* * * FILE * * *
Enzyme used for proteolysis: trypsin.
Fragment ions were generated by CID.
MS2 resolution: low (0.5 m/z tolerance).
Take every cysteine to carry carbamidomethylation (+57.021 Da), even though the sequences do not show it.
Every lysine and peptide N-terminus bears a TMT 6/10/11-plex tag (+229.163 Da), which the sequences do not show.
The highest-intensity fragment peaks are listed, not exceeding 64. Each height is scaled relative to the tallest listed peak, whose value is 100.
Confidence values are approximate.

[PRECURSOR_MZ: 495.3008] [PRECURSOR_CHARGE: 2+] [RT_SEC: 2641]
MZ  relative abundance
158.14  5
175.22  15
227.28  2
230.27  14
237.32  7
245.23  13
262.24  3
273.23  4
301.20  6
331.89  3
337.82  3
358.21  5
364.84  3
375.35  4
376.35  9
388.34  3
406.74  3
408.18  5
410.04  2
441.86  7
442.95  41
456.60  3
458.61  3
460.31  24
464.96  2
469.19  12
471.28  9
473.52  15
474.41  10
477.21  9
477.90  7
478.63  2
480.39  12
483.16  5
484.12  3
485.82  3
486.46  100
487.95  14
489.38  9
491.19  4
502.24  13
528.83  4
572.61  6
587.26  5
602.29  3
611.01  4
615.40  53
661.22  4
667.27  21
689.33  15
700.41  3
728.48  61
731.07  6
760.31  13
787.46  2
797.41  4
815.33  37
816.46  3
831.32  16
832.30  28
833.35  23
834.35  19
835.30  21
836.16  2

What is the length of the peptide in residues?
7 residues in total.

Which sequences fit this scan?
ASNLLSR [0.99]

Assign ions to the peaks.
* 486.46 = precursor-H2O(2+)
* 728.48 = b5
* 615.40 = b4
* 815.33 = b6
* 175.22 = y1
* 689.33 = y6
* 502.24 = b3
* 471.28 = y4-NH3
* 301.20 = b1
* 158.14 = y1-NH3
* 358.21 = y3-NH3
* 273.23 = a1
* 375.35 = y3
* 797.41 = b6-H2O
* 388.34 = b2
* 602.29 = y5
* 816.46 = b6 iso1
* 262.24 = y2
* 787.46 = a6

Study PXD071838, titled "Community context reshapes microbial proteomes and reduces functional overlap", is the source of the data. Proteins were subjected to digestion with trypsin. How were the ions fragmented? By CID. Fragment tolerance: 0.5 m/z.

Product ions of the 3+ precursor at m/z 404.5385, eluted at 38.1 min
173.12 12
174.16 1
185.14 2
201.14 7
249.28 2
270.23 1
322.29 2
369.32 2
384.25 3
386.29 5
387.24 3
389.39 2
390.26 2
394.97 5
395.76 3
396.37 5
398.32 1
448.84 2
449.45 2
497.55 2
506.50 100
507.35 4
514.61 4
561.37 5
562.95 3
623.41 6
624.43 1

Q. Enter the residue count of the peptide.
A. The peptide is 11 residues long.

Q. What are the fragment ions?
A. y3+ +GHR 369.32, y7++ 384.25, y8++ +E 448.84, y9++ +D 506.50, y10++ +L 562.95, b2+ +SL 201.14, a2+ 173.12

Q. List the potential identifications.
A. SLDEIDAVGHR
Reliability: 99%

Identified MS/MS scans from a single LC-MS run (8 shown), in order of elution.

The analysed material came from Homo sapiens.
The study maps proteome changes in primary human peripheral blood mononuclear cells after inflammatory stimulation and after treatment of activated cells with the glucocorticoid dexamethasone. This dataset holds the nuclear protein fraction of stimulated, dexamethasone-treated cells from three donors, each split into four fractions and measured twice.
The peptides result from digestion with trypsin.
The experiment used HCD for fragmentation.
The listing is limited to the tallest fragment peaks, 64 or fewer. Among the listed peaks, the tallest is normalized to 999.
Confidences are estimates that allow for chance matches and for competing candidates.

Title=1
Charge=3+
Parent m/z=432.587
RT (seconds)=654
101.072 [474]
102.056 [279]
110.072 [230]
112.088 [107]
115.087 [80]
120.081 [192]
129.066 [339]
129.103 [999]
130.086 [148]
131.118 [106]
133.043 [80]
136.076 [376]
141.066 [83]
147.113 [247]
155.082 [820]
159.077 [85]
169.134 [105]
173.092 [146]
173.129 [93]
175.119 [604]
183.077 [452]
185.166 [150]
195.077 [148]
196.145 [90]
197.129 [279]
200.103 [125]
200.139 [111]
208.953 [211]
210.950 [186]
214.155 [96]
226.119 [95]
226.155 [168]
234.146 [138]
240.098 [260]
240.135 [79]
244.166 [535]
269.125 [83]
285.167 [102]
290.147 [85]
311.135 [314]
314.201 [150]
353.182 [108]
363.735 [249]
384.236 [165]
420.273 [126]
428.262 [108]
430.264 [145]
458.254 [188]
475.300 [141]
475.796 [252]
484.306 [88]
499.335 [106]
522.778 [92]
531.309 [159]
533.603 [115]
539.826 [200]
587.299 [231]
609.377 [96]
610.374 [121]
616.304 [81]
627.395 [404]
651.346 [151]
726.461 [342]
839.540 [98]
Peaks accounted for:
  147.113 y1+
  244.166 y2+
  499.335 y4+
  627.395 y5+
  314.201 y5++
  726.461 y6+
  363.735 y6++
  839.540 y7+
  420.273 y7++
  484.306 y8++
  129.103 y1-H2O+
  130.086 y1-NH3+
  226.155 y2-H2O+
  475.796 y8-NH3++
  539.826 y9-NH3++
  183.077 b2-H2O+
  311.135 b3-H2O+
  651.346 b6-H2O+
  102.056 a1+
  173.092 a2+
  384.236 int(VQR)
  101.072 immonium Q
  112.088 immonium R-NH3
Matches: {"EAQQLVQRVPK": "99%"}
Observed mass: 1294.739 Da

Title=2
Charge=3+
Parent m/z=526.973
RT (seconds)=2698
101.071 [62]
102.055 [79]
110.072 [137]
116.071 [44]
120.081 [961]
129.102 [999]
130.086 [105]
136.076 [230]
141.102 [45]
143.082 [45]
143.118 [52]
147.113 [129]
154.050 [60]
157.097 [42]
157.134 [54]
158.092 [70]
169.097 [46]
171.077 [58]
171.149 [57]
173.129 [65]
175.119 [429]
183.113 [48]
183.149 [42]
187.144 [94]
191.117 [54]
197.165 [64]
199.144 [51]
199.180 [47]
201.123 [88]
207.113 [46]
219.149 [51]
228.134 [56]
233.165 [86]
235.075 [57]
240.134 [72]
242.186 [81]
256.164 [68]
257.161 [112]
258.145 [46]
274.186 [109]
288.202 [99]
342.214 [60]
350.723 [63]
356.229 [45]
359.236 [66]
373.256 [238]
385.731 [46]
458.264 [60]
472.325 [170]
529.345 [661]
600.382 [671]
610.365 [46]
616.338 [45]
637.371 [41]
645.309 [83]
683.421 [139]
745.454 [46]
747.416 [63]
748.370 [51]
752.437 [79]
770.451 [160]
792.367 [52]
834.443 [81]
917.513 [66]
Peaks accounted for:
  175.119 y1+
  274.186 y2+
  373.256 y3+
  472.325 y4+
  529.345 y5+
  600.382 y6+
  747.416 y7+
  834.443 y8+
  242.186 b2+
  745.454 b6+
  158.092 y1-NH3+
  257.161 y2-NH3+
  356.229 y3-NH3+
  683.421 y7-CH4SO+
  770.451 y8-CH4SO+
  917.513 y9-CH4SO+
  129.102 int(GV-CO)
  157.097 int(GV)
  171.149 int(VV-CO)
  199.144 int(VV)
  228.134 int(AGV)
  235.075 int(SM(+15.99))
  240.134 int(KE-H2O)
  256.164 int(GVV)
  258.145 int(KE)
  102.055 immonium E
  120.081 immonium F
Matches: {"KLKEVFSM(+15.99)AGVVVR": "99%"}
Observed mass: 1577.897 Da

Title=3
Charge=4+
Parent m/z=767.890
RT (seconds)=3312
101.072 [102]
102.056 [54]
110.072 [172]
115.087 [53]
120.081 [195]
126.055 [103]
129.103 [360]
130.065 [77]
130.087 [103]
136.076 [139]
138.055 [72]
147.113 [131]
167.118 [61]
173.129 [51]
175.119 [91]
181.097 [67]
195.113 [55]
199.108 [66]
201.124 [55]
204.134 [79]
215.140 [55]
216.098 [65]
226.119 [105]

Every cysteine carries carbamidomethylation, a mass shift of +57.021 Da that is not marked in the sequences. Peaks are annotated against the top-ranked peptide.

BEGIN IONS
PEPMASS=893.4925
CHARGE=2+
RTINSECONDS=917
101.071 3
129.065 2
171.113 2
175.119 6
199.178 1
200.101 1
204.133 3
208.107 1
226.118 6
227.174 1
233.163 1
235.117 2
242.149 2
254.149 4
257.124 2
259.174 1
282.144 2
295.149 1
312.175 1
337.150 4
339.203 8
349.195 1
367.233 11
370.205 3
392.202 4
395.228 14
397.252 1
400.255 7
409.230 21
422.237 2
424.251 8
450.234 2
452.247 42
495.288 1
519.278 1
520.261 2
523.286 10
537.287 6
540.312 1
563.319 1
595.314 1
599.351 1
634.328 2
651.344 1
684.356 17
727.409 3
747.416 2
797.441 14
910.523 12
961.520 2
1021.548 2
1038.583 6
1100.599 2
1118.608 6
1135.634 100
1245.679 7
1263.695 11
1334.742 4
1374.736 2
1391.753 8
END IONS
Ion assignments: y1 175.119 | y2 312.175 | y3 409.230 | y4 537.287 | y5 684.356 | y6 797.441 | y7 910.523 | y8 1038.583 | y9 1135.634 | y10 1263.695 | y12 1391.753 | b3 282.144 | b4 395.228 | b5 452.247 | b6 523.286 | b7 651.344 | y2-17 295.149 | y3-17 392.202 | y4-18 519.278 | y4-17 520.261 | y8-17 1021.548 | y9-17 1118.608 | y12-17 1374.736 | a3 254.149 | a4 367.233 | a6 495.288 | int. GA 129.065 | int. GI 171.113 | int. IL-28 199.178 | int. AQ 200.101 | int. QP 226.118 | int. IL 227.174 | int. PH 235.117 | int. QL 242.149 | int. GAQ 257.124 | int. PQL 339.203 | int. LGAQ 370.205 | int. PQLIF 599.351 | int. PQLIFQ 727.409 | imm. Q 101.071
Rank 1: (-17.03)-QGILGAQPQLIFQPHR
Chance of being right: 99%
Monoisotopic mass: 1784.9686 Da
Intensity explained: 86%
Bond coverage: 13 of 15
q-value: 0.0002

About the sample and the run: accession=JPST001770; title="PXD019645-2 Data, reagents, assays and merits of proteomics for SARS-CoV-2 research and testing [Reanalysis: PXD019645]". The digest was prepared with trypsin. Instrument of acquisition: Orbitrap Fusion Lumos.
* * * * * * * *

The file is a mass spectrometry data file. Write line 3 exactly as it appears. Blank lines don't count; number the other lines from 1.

MS2 resolution: low (0.5 m/z tolerance).